Dissecting the Medical Professional Corporation – Part 2

Physicians practicing in Ontario are permitted to incorporate their medical practices and operate as a medicine professional corporation (“MPC”). The law grants corporations certain powers that may be financially beneficial for physicians, such as the ability to hold assets and incur liabilities; as well as certain added responsibilities which may be somewhat onerous, such as additional paperwork and fees.  For these reasons, recent graduates, solo or small groups of practitioners and newly resident physicians may be interested in exploring this option. This series of blogs explores the following topics:

i) Part 1: Advantages of incorporating as an MPC

ii) Part 2: Pre-incorporation considerations

iii) Part 3: Key steps in MPC incorporation


Prior to incorporating as an MPC, there are several considerations that a physician and their professional advisers must consider. These considerations include:

  1. Transfer of Practice (if applicable)

After the MPC is incorporated, the physician will need to transfer their existing practice to the new entity. To avoid tax repercussions, assets and liabilities must be transferred to the MPC at fair market value (“FMV”). The medical practice (including goodwill etc.) could be sold to the MPC triggering a capital gain that could be used against any capital loss carry forwards. Another option is a tax-efficient option that would transfer the existing medical practice to an MPC on a tax-free basis using a Section 85 Rollover as permitted under the Income Tax Act (Canada) (“ITA”). This involves following the provisions of the ITA to transfer the medical practice to the MPC in exchange for non-voting shares and/or debt equal to the FMV of MPC. Any accumulation of goodwill could result in capital gains or additional legal and accounting fees. It is recommended that physicians considering transferring an existing practice to an incorporated entity consult a tax professional to avoid these additional costs.

  1. Structuring Retained Earnings and Tax Deferral

Careful planning will be required in order to optimize the approach the MPC will adopt in remunerating the physician via a mix of salary and/or dividends in order to keep the physician in a lower personal income tax bracket with the excess taxed in the MPC. This planning should also take into account minimizing the additional personal tax payable on earnings retained in the MPC that are paid out as income in the future.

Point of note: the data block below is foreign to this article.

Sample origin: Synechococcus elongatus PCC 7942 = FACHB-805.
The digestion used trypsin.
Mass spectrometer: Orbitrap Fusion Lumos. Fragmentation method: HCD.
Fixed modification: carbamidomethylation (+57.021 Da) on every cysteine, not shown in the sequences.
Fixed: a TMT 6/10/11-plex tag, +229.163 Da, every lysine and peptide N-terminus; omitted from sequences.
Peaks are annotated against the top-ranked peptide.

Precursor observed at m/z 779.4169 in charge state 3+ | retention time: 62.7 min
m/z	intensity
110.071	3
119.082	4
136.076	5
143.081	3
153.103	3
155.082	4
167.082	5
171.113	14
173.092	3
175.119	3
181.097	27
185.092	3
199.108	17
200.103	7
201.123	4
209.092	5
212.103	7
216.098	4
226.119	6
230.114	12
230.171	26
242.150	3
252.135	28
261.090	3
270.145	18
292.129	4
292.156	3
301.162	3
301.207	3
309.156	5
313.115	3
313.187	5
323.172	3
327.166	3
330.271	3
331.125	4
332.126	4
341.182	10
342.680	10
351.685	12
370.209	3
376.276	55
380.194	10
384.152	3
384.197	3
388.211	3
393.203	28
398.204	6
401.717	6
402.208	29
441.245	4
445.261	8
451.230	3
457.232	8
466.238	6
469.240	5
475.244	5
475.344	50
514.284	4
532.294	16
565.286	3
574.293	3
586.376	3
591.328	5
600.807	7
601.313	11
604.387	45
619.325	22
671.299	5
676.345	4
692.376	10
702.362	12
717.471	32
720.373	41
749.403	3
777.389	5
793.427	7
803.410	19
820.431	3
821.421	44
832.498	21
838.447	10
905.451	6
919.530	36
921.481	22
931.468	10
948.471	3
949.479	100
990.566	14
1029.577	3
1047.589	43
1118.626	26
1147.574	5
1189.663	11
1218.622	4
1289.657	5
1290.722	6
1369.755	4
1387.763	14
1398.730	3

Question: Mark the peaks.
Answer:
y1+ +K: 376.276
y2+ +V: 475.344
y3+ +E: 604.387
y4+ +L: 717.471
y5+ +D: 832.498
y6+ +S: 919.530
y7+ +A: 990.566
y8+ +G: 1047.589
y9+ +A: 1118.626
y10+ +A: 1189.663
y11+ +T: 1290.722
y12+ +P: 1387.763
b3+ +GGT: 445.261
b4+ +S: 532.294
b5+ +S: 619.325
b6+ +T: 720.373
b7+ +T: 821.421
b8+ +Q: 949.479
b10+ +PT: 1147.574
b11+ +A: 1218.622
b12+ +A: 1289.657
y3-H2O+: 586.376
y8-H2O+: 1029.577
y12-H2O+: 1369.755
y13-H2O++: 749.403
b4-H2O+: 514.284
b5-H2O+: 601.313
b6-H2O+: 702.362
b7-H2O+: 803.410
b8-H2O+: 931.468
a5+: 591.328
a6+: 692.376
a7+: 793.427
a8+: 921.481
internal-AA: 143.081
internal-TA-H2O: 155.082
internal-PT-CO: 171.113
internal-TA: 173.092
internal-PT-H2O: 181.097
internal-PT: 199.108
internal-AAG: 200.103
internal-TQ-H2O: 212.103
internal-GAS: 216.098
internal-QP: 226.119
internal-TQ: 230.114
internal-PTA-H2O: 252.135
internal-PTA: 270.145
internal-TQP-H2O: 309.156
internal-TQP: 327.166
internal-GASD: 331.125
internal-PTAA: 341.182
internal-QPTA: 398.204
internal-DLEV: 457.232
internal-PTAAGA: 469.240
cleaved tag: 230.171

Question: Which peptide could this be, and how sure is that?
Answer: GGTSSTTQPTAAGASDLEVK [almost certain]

1. Structuring Income Splitting

An MPC is only permitted to issue voting shares to registered physicians. If the physician wishes to engage in income splitting, the MPC must issue non-voting shares to family members in order to allow them to receive dividends on those shares. The recipients of those dividends will then be taxed at their marginal personal income tax rate. Family members include the physician’s spouse, parents and adult children (this includes step-parents, step children and common law spouses). If the physician has minor children (under 18 years old) the physician must hold the shares for them in trust until they turn 18 at which time the shares will be transferred to that child directly.

  1. Multiple Practitioners (if applicable)

Where an MPC is in partnership with other MPCs or practitioners, it is important to note that the physician must share the SBD with these partners. Physicians and their advisers must consider this consequence prior to engaging in any such partnerships. When the MPC is in a partnership, the financial year end of the MPC must be December 31st.

  1. Additional Costs

Corporations must issue financial statements, file corporate income tax returns, prepare payroll-reporting forms and maintain up-to-date corporate governance records. These requirements involve additional annual costs and should be considered prior to incorporating an MPC.

  1. Sale of Corporation

Selling an unincorporated practice may result in substantial capital gains. However, an MPC that qualifies under the small business capital gains exemption rules would be exempt from capital gains up to the first $800,000 (or as adjusted upwards for inflation). The value of the lifetime capital gains exemption could be further multiplied by the number of family members who own shares. As such, ensuring that an MPC is structured in a manner to take advantage of the small business capital gains exemption rules can be extremely valuable.

We are always happy to discuss any of the considerations enumerated above, and answer any questions you may have about establishing an MPC.

Note: Tax information was graciously provided by our friend Scott Vloet, Partner at Vloet & Kan LLP.